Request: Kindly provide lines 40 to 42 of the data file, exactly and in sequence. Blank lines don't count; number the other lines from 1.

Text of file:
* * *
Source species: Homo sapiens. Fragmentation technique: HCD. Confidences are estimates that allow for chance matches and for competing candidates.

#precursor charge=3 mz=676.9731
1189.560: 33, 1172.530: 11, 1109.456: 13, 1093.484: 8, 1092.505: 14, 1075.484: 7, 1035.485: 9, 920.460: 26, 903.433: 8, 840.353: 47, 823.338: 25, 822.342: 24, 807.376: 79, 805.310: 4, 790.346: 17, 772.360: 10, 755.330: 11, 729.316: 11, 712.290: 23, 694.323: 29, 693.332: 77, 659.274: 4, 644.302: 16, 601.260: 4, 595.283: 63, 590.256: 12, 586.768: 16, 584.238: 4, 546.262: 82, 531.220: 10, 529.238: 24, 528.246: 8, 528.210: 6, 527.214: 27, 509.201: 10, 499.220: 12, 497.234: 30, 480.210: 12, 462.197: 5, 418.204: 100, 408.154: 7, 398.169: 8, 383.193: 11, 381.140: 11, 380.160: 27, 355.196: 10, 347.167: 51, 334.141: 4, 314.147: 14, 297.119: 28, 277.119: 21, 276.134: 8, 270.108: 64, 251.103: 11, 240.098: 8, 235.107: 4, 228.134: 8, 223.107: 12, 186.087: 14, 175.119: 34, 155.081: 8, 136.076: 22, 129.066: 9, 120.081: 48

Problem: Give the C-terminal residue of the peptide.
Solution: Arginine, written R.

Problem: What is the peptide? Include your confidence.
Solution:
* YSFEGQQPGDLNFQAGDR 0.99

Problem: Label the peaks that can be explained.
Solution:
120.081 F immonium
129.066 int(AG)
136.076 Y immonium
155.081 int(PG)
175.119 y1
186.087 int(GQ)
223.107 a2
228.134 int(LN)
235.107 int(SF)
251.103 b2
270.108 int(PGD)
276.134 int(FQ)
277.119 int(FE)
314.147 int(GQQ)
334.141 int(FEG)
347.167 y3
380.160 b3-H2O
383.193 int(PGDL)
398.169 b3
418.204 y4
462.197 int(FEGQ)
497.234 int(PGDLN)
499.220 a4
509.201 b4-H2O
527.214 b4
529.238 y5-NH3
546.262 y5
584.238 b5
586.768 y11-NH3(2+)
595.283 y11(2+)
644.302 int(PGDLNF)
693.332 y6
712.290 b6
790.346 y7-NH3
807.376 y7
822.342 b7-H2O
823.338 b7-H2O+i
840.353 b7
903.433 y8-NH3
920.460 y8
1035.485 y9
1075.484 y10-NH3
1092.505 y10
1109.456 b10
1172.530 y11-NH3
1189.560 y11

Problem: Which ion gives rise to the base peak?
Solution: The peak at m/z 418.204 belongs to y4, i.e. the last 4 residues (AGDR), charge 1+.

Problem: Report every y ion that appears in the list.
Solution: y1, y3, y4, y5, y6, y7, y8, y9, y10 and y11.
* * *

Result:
595.283 y11(2+)
644.302 int(PGDLNF)
693.332 y6